Friday, June 14, 2013

Publishing Industry News

Publishing news and industry blogs for 6/1-6/14. This week, it seems like the moral of the story is to quite simply don't be a jerk. Good advice no matter what you're doing.


Publishing News

The SFWA (Science Fiction Writers of America) has been on the social media airways for all the wrong reasons: after their bulletin came out with a cover a woman in a chainmail bikini and an article written by a couple of members referencing women as "lady writers" and "lady editors" instead of "writers" and "editors," members and many, many others began speaking out about the inappropriateness of allowing such to be printed on a bulletin meant to represent a professional organization. The president of the SFWA, John Scalzi, took responsibility for the issue and apologized for allowing these to appear, agreed they were inappropriate, and appointed an organization to investigate sexism in the organization, and the editor of said bulletin resigned. Author Jim Hines has a nice collection of links about the outcry here. (Edit: added late) Nor was that all... one of the members who had run for president (and thankfully lost by a landslide) took to the group's Twitter account to run off on a racist spiel. His posting privileges were subsequently revoked and the tweets deleted, but the account is open to all members (who don't abuse it). Hines offers a run-down on that event here, with his personal opinion on the issue (disappointment, disgust, and dislike). (I'm sure there will be an official news article written about it soon, although I haven't seen one quite yet--but I haven't looked too hard yet, either, so there may already be one out there.)


Skyhorse & Start Publishing acquires Night Shade Books.

The Apple vs. the DOJ e-book price-fixing lawsuit, which claims that Apple and 5 major publishers conspired to fix e-book prices in a method detrimental to competition, began on June 3. Brought to the stand as witnesses are Macmillan's CEO and an Apple executive, the HarperCollins CEO, the Simon & Schuster CEO, and the Penguin CEO . The Random House COO was not called to the stand, which upset Apple's lawyer. Three Amazon executives also testify, as does the Google Director of Content Partnerships, the Apple senior vice president, and (the very first witness called to the stand) Apple's associate general consul. (Each link goes to a summary of the witness's interview, summarized by Publishers Weekly.) Meanwhile, the government calls on Steve Jobs' paper trail as a "witness."

In an eight-year-old antitrust lawsuit versus Mastercard and Visa, whom are being sued on grounds of price-fixing and fees, booksellers are opting out of a settlement that would grant $7.25 billion (USD) but that booksellers feel does not actually address the issue, and that would deny those accepting the settlement the right to future litigation.

The Penguin-Random House merger is now okay'd by China.

Now that NewsCorp has split into two distinct entities (or will be split, as of June 28), HarperCollins CEO testifies to investors the continued value and profitability of publishing.


Industry Blogs


QueryTracker's Publishing Pulse for 6/7 and 6/14.

Writer Angela Quarles offers the inside scoop on how to get into independent book stores, based on her experience working in one. Hint: Don't be a jerk.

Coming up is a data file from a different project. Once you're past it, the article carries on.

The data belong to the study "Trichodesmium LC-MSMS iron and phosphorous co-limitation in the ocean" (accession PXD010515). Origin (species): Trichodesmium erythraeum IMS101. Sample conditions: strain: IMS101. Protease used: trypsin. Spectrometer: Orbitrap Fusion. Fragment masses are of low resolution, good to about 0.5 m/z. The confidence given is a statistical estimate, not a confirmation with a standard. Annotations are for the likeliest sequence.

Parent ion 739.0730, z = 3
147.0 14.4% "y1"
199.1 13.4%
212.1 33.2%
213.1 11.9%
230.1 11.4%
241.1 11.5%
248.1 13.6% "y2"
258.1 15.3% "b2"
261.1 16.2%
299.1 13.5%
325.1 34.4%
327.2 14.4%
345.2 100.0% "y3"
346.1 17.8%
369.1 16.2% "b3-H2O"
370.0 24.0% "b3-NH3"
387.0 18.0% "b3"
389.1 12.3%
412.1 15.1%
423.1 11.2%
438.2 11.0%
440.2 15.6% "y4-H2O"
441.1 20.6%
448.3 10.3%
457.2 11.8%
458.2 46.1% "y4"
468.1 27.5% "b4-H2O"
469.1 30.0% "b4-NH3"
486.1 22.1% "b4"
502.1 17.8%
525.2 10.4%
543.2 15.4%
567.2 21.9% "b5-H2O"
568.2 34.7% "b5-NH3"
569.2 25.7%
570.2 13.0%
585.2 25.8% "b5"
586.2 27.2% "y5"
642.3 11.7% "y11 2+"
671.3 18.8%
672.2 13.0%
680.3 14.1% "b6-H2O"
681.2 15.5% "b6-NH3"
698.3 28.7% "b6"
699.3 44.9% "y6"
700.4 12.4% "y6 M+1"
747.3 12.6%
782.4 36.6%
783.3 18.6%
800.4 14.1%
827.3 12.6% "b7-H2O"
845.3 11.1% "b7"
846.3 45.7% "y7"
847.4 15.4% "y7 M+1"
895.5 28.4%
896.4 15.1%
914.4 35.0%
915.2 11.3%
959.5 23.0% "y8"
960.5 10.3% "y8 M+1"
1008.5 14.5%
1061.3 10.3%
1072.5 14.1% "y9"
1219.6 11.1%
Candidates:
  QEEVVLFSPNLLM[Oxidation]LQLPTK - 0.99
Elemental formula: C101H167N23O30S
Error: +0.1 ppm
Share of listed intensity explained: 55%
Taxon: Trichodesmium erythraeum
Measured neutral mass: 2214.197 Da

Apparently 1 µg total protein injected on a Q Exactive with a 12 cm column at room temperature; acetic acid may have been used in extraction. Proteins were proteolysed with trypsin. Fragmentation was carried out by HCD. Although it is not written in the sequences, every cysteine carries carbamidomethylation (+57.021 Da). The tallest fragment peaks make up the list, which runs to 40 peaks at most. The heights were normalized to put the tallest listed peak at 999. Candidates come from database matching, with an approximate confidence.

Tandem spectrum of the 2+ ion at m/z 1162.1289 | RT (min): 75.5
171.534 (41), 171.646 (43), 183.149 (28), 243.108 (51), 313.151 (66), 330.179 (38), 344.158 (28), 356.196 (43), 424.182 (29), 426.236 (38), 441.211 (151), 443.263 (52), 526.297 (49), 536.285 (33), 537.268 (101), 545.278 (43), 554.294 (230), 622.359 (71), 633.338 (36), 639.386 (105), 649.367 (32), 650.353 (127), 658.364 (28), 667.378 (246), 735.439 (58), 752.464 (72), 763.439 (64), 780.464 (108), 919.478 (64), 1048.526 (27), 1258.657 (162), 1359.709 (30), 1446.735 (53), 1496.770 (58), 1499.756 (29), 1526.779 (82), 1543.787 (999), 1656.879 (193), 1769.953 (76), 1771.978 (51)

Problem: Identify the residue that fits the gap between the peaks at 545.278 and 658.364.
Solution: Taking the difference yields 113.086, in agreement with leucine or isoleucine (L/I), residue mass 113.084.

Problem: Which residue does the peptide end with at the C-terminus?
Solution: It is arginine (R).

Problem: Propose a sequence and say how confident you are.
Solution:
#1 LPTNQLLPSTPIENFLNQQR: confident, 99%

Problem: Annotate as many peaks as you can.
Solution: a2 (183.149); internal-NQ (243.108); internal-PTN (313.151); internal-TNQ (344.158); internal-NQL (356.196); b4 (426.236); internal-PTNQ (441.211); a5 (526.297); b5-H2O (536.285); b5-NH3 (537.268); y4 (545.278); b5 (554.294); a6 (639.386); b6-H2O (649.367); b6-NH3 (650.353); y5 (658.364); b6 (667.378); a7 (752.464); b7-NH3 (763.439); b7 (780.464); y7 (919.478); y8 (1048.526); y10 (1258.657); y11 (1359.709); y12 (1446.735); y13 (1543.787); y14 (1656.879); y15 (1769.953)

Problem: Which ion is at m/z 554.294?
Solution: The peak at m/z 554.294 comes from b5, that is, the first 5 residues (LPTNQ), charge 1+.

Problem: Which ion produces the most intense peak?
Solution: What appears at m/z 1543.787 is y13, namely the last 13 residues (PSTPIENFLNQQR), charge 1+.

Rachelle Gardner talks about how to create a style sheet for your manuscript. Style sheets are basically instructions on the details, used to create consistency--does one character always speak a certain way? How? What color is that's character's eyes? How does x work? (As a copyeditor, I use these all the time to keep formatting consistent on each project. They are invaluable.)

Crista McHugh drops by the FF&P blog to talk about love triangles, and how to deal with them. Remember: having an obvious good-choice, bad-choice destroys the tension.

Does it seem like nobody likes working with your agent? That could be a bad sign, Kristine Kathryn Rusch says: if your agent is a jerk, it could very well work against you. And you might not even know you have bad "help" that's actually hurting you until it's too late--ask questions and do your research. She also notices a pattern that's going on worldwide, as the publishing world transitions to being indie-publishing friendly and writers switch to being indie-writers.

On QueryTracker, Rosie Genova talks about whether or not to use real-life tragedies in books. She eventually decided not to, but mentioned the tragedy and why she left it out in an afterward.

Former editor and current chair member of the Association of Authors Representatives Brian DeFiore shares how much authors make from sales compared to how much net profit publishers make from sales, and says authors should make more, especially in e-book royalties.

Free e-book formatting and marketing guides gathered at GalleyCat.

SocialTimes editor Devon Glenn gets interviewed by GalleyCat about Pinterest, and offers some interesting factoids about pins, such as that 70% of clicks happen within the first 2 days of a pin.


What major publishing news have you encountered in the past couple of weeks?

6 comments:

  1. RE: SFWA--the bad hits just keep coming--don't forget this week's racist screed by someone who ran for sfwa president and used sfwa's twitter feed to broadcast it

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    1. Right! I forgot to add that one! I'll do that.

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  2. Oh, just got further into your post! Thanks for the mention!!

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    1. You're welcome--thanks for the useful information! :D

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  3. Wow! I missed a lot of stuff this week. Thanks for keeping me up-to-date.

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